Do you need a construction litigation lawyer to help enforce your Claim of Lien?
If I’ve seen it once, I’ve seen it 100 times. Subcontractors, material suppliers, and even contractors who have recorded liens, wait too long to file suit to enforce their liens, neglect to contact a construction dispute lawyer, and lose their lien rights forever. They will record their Claim of Lien, and then sit back and do nothing, hoping that the Claim of Lien by itself will force the Owner to eventually make a payment. That is a strategy that is destined to fail.
As an experienced construction law firm, once we record a Claim of Lien for a subcontractor or material supplier client, we advise our client not to wait too long before trying to enforce their lien by the filing of a lawsuit. However, subcontractors will often delay or hold off in filing a lawsuit to enforce their lien because they are in discussions with the contractor or the owner about getting paid and because there are legal fees involved in filing that lawsuit that the client is usually looking to avoid. But you need to understand that no amount of negotiations can revive your lost lien rights if you wait too long to file that construction lawsuit.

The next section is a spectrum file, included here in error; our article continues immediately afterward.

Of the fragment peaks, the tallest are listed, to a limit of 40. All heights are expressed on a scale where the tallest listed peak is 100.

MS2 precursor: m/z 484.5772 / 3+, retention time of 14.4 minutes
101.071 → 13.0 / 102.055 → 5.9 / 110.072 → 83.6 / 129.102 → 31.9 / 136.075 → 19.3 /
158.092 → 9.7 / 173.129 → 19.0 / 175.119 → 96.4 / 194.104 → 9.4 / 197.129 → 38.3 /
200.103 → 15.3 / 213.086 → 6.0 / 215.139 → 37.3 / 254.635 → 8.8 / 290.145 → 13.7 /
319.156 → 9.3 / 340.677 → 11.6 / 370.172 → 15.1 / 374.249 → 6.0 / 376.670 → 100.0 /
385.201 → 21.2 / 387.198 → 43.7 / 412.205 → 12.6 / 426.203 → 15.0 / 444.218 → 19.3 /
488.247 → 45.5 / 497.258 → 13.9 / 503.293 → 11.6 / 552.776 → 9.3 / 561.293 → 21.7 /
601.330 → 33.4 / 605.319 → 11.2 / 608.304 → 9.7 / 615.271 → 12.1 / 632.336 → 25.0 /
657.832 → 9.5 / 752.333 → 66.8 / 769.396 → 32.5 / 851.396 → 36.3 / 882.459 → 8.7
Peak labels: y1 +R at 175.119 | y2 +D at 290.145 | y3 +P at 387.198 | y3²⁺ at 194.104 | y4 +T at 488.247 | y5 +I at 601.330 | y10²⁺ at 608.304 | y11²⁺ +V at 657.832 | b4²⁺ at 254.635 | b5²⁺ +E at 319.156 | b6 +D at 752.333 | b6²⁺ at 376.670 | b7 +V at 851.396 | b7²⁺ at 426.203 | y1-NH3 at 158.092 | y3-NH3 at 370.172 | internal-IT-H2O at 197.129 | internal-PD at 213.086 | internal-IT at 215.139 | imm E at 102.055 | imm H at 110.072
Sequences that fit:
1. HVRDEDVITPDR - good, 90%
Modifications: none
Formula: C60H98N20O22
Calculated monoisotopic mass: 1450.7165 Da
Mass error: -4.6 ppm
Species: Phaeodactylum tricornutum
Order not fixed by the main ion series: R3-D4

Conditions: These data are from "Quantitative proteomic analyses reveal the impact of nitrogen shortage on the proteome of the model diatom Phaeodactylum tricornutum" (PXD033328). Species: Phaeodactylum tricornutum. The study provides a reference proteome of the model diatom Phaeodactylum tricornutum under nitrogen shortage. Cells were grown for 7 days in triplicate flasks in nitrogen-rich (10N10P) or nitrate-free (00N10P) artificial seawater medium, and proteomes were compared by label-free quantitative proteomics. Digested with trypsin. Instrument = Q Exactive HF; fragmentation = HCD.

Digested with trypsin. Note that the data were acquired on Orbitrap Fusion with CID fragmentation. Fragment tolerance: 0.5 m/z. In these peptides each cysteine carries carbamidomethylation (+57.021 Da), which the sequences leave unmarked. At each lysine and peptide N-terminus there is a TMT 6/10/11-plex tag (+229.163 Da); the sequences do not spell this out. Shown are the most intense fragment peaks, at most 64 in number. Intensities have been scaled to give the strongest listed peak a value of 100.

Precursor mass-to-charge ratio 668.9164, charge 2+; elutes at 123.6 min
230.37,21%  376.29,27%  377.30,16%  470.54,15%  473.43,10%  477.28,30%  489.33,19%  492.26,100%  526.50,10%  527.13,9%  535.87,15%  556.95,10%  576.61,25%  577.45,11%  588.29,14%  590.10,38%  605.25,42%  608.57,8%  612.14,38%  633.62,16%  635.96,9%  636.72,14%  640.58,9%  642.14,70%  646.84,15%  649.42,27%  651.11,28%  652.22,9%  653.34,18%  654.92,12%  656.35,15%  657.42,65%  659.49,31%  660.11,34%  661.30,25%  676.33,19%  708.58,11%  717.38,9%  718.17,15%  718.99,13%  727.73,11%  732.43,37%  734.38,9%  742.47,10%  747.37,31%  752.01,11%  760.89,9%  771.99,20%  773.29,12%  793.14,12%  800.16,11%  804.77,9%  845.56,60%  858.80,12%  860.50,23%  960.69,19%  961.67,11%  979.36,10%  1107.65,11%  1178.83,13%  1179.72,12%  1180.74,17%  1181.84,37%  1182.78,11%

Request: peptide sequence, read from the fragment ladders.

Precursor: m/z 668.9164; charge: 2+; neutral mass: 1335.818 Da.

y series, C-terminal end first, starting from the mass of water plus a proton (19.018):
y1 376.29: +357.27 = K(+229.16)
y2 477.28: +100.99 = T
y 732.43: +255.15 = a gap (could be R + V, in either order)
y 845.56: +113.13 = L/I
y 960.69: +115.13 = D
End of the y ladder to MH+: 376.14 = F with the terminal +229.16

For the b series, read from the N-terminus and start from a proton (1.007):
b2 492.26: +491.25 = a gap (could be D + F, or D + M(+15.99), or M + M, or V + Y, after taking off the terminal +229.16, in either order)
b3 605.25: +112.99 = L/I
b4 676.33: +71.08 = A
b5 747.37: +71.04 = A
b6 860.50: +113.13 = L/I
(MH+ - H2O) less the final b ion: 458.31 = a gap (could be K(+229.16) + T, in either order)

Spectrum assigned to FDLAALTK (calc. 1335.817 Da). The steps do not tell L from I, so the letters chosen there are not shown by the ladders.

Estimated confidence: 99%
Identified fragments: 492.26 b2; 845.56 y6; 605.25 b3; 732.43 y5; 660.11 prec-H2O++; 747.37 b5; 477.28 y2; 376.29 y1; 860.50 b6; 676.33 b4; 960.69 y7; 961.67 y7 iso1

Florida law requires that a commercial construction lawsuit to foreclose a claim of lien must be filed within one year from the date it is recorded. If you or your construction lien lawyer do not file suit to enforce that lien within that one-year period of time, your lien automatically expires and is no longer a lien on the property. At that point, it becomes unenforceable. Owners, especially savvy Owners, will try to take advantage of an unrepresented lienor and drag out payment discussions until this one-year period expires.
We have also seen subcontractors enter into agreements where they agree to hold off on enforcing their Claim of Lien in exchange for a written agreement by the Owner consenting to extend the one-year deadline; however, there is absolutely no authority whatsoever that those agreements are enforceable. Likewise, re-recording a Claim of Lien does not extend your time to file suit to foreclose the lien. That one-year deadline must be treated as if it was written in stone.
So what do you do? Even after recording your Claim of Lien, do not ease off of the Owner in your efforts to get paid. Keep applying constant pressure. Do not wait too long before initiating the Claim of Lien foreclosure process. Under no circumstance should you let your Claim of Lien sit for even close to one year before filing a lawsuit to enforce it. Claims of lien cannot be extended beyond one year without the filing of a construction lien foreclosure lawsuit.
A knowledgeable South Florida construction lien attorney, like Andrew Wyman, can protect your lien rights, help you understand Florida Construction law, and also provide assistance so you get paid and keep your business cash flow positive. Consult a Florida construction law attorney early and often to make sure you do not make a mistake that costs you money.